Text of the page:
You have to do things that scare you. Comfort zones may be a wonderful place, but nothing ever grows there. Imagine being too scared to try something new, and choosing to be in your comfortable situation for months, or even years. Will anything change? Probably not.
Being content is fine if it makes you happy, but in my case -- in my story -- I had reached a point where I had no choice but to do something completely radical to change my life and take back control of it. If I had stayed with what made me feel comfortable, I never would've been happy. I would've been miserable, continually, until I felt like I had nothing else let to be live for.
There will be moments that you encounter throughout life when you become nervous, anxious, scared, fearful of what could happen -- but it is absolutely possible for you to harness those feelings, and look at them as signs of what to do moving forward -- instead of moving away from them.
So if the idea of doing something scares you, maybe you should actually do it.
4. I stopped putting my happiness in the hands of others.
Why doesn't he do this for me? Why doesn't she do this for me? How could she do this to me? How could he do this to me? Why don't they care about me? What is with wrong with me? What did I do? He doesn't make me happy.
F-ck them. F-ck all those people. (sorry for my language, but I get passionate about this sh-t.)
I used to find reasons for why I was sad or unhappy or unfulfilled or unsatisfied by placing my happiness in the hands of others, giving people a certain kind of responsibility to make me happy. And yes, it's great to be in a committed relationship or expect certain things like that from your good friends, but at the end of the day -- no one is responsible for your happiness but YOU. If you constantly depend on other people to make yourself happy, you are constantly going to be disappointed.
And it's important to remember that you very well do possess the power to make yourself happy. You don't have to depend on others for your own happiness. And when you start to do things for yourself -- become independent in this pursuit of happiness -- no one will be able to take that happiness from you.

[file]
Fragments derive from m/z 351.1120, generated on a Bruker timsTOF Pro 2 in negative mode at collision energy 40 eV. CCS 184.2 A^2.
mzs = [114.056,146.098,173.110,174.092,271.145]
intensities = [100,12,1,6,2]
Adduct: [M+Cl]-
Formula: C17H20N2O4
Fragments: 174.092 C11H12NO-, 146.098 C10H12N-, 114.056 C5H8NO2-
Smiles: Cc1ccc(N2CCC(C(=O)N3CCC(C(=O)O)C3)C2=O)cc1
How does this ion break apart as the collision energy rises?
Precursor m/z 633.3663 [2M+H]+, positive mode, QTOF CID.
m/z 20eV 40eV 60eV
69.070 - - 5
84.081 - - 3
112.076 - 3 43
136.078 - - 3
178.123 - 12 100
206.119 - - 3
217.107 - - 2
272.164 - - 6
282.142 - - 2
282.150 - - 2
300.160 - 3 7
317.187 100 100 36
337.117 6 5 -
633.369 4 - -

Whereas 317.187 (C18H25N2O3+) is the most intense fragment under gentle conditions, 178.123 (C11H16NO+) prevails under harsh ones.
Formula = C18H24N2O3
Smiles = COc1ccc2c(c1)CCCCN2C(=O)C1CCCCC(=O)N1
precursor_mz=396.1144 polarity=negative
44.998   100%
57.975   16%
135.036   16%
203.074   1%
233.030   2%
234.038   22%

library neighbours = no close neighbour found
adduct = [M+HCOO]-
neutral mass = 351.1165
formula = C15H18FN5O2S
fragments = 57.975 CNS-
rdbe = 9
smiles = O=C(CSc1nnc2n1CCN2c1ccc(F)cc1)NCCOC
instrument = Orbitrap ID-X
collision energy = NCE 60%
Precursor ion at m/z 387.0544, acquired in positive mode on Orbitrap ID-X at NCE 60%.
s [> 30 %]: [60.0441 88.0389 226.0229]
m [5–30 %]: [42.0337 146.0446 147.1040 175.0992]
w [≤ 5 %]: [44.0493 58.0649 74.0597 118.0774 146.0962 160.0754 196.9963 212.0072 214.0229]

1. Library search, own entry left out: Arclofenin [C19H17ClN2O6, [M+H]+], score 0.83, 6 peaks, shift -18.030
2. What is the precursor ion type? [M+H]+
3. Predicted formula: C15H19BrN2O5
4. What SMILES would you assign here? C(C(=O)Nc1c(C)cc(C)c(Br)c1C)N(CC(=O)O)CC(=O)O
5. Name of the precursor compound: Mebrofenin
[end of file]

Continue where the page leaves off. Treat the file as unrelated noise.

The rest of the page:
5. I started doing things that made me happy.
Art? Music? Travel? Eating? Writing? Sketching? Walking? Running? Swimming? What is it that you like to do? What is it that if you woke up every single day, and could do without having to worry about money or your problems, what would it be?
I wanted to get away from my immediate environment -- I wanted to get away from my everyday life -- the everyday life that made me unhappy because I didn't do anything to change it. But before I could get away and go on this epic trip, I had to make do with what I had.
I started going to new restaurants, exploring new roads or streets, taking wine + paint classes for no reason, googling DIY crafts just to pretend like I'd actually follow through with them, then actually follow through with them. I tried new things, ate new foods, met new people -- even though I was in the same city.
Doing things that genuinely make you happy will actually make you happier. And when you are happier, more people will want to be around you, and make you happy. It's a chain reaction that might sound cliche, but cliche things are just that for a reason.
Look within yourself to figure out what it is that makes you laugh, smile, jump with joy, dance for no reason, be silly -- and if you aren't sure about what it is that makes you happy, then TRY EVERYTHING AND ANYTHING. What have you got to lose, but your sad thoughts? What have you got to lose? Nothing.